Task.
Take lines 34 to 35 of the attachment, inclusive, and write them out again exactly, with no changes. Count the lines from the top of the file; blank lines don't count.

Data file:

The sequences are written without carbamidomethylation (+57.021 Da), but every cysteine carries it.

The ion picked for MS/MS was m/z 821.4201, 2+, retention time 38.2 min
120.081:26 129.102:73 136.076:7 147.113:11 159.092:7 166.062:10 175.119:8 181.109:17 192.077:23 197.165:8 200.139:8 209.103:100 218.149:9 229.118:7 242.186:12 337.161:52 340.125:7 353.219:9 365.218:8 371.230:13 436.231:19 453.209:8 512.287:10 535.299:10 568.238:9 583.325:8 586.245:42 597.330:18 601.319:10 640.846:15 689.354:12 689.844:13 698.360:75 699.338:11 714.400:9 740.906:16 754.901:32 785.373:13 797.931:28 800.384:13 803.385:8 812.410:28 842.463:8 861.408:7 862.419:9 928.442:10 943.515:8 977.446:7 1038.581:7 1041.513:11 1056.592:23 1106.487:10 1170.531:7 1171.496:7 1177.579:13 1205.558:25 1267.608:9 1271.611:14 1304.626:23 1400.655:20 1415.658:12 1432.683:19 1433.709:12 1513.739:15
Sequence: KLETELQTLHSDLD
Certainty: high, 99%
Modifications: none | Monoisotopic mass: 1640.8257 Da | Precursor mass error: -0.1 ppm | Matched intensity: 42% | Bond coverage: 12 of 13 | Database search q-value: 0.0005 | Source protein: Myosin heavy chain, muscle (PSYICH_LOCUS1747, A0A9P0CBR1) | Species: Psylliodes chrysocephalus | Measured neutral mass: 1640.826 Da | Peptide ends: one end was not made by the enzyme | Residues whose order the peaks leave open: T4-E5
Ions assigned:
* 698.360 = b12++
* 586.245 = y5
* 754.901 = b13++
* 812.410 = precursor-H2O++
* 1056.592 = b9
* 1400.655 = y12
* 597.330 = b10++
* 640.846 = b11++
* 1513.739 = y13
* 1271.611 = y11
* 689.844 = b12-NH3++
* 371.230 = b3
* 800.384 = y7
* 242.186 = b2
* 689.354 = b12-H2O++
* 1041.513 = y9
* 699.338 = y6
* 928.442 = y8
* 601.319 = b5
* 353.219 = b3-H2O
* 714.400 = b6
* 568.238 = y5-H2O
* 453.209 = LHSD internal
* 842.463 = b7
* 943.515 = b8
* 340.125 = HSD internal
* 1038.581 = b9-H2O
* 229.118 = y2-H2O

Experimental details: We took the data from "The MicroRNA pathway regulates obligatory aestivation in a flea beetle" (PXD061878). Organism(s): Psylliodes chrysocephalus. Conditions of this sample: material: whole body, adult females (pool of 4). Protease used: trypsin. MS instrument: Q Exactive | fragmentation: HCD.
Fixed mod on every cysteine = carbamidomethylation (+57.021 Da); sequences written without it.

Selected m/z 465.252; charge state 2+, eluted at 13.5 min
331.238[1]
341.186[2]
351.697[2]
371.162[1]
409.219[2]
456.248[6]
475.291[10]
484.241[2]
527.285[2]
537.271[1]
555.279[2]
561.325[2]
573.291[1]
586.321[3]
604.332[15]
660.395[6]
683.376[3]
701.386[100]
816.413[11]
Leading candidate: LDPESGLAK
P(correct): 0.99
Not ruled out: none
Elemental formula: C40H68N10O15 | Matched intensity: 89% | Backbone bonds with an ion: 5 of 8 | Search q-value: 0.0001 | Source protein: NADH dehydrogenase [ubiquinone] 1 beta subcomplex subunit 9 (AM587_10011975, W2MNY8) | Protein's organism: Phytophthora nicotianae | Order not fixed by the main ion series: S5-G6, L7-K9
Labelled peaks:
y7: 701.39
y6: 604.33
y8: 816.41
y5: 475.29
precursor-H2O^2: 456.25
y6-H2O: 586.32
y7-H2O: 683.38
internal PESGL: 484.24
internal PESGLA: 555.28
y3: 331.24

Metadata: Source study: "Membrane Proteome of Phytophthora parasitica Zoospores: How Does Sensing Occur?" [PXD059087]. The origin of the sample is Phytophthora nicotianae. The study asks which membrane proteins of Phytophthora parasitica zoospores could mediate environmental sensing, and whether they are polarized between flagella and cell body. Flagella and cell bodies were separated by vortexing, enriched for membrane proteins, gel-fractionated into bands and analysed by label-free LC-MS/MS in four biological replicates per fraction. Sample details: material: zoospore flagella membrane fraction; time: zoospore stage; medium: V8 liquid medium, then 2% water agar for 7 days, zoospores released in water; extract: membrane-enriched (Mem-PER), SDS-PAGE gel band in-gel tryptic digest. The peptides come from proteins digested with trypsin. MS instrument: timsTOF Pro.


* 1038.581 = b9-H2O
* 229.118 = y2-H2O